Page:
Sunday, June 26, 2022

Hum log: why a peepal tree in our park has a dog spirit in it

(June 16 marked ten years since my Foxie died. Here is my latest Economic Times column)

If you’re a dog person but feel daunted by the nearly-three-hour running time of the new Kannada film 777 Charlie (I haven’t yet taken time off to watch it), you could prep yourself with a 60-minute Tamil film instead. Produced by and starring Vijay Sethupathi, the 2021 Mughizh is about a young girl drawn out of her shell through the arrival of a family pet, but then traumatised when the dog dies in an accident – whereupon her parents try to help her heal.

It’s a sweet film, full of likable people (including Sethupathi’s real-life daughter as the girl, Kavya, and Regina Cassandra as her mother), and it’s good to see a big star get behind a project like this. I had minor reservations about the story’s use of the animal as a Macguffin, a cipher for the playing out of human emotions and relationships (which are presumably the important things). But one scene that resonated with me involved a dhobi, given the task of burying the dog, trying to comfort Kavya by saying the body would be a good fertilizer for a nearby tree: “Just wait and see, the leaves will bloom soon.” Faced with a disapproving stare from Kavya’s dad, he sheepishly adds, his voice trailing off, “The dog has not died, it will always be with us… in the form of a tree.”

Of course, this provides no solace to the girl; such grand-sounding big-picture narratives – with the implication that the deceased pet will in a sense “live on” – mean little during an intense grieving process.

In a month that marks ten years since the darkest day I have known – the sudden and untimely death of my canine child Foxie, aged just four, in June 2012 – I can relate with both Kavya’s refusal to be consoled and the grave-digger’s big-picture wisdom. In the immediate aftermath of Foxie’s death, I would have bristled if someone had offered me such platitudes. And yet, as time went by, I found comfort in two peepal trees that were linked to her.

One of those trees was the one we planted just behind Foxie’s grave at the animal shelter where she was buried; I only see that tree once a year or so, when I visit the place. But the other tree is one that I walk beneath every day. It has no connection with Fox’s mortal remains, it certainly isn’t being “fertilized” by her, but it grows in the middle of our colony park where she spent many of her happiest moments.

“I began planting saplings to mark births and beginnings,” writes Sumana Roy in her extraordinary book How I Became a Tree, a series of unusual, interlinked reflections on (among many other things) the differences between tree time and human time. The peepal tree in our park was planted just a few months before Foxie died; by the time she left, it had grown to around six feet. Today it is gigantic. In a few old photos I have of Fox sitting in our DDA flat balcony overlooking the park, a barren spot with a bench is visible in the middle distance. This was where the sapling would be planted; it still takes my breath away to look at those photos and then to look at the huge tree occupying the same space today.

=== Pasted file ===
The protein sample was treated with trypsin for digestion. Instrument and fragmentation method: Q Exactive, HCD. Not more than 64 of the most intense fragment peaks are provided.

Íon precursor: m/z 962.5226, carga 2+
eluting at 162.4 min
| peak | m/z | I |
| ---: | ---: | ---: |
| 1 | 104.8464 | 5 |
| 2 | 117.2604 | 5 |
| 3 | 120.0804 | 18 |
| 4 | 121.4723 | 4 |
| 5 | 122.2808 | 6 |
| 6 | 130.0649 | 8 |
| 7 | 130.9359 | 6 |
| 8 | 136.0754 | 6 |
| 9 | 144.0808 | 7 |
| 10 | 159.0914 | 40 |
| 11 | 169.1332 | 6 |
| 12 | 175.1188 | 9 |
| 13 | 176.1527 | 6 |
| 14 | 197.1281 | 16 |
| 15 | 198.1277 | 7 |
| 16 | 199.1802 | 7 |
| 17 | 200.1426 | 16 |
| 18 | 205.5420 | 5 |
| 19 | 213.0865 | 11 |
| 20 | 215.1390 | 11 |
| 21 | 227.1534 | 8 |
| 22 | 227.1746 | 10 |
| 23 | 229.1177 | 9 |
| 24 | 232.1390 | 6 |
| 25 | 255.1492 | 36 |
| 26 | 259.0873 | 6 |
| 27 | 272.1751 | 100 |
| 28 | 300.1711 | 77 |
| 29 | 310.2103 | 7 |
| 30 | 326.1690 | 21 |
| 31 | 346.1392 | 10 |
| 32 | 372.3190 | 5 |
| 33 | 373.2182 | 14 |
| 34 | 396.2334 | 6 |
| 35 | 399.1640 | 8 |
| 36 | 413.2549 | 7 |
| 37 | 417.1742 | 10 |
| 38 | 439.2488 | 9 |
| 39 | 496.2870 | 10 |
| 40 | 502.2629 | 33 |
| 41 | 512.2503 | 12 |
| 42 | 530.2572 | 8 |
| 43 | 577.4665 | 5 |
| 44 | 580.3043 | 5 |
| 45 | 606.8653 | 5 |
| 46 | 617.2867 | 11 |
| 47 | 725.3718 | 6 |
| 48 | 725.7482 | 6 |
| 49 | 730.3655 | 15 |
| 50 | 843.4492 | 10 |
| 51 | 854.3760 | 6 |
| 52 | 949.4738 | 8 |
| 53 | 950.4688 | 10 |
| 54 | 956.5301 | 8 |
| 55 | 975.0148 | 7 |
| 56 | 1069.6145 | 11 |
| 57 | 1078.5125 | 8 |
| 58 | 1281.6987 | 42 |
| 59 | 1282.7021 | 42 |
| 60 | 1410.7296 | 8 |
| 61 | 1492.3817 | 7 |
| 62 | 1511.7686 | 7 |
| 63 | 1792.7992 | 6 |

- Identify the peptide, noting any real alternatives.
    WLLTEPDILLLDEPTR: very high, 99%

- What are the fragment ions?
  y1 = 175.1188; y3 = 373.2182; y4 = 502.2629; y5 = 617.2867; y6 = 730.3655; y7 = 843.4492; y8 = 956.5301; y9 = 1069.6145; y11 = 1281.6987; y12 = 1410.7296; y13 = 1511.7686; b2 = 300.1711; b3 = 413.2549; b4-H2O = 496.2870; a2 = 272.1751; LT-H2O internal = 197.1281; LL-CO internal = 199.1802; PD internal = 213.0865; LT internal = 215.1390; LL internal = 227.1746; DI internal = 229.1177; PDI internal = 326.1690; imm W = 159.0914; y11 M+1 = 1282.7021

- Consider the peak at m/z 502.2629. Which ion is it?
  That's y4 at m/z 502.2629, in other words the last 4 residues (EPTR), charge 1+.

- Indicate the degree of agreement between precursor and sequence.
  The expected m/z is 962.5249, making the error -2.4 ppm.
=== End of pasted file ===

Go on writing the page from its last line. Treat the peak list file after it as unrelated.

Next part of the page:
On the pace at which plants go about their lives in contrast to the frenetic, deadline-driven world of humans, Roy writes: “I began envying the tree, its disobedience to human time […] It was impossible to rush plants, to tell a tree to ‘hurry up’.” This reminds me that the day after Foxie’s death, when time had seemingly come to a standstill, I saw an urgent, threateningly worded letter from the electricity office about an unpaid bill, with a last-date deadline for that very day, which had me scrambling to find my chequebook and get the cheque delivered to the office on time – on a day when I hadn’t expected to be preoccupied with such matters.

In the long run, of course, tree time seems very languid compared to ours (“Here I was born, there I died,” says Madeleine in Hitchcock’s Vertigo, tracing her lifetime on the cross-section of a tree that had lived for a thousand years, “It was only a moment for you, you took no notice”) – but saplings can seem in an awful hurry to grow up. I can never forget the day when Foxie and I came across the young peepal tree after the removal of the protective wire mesh that had been placed around it for its first few months. Freed of its cage, it was suddenly more visible and had personality; we noticed it as if for the first time. She circled it hesitantly, got up on her weak hind legs to get a closer look; she opened and closed her mouth in that goldfish-like way that always seemed like she was muttering to herself; she took the end of her leash in her mouth like she did when she was nervous around someone new. Finally, after a few soft growls, she decided the tree could stay.

A couple of weeks later, she was gone, and in my more sentimental moments I feel like that encounter, and the attentiveness she showed the tree, was a way of passing some of her feeble spirit into it – as if to say, I’ll still be around here in this park in some form. As Roy writes, “turning into a tree seems a safe enough shelter for the dead who want to remain alive in some way”. It’s reassuring to think that the life of this majestic presence, which will probably be around for many decades to come, intersected momentarily with my Foxie’s brief stint at the crease.

[Related post: in memory of a beautiful child]

P.S. pleasing that the Economic Times page carried this picture of Foxie with the column...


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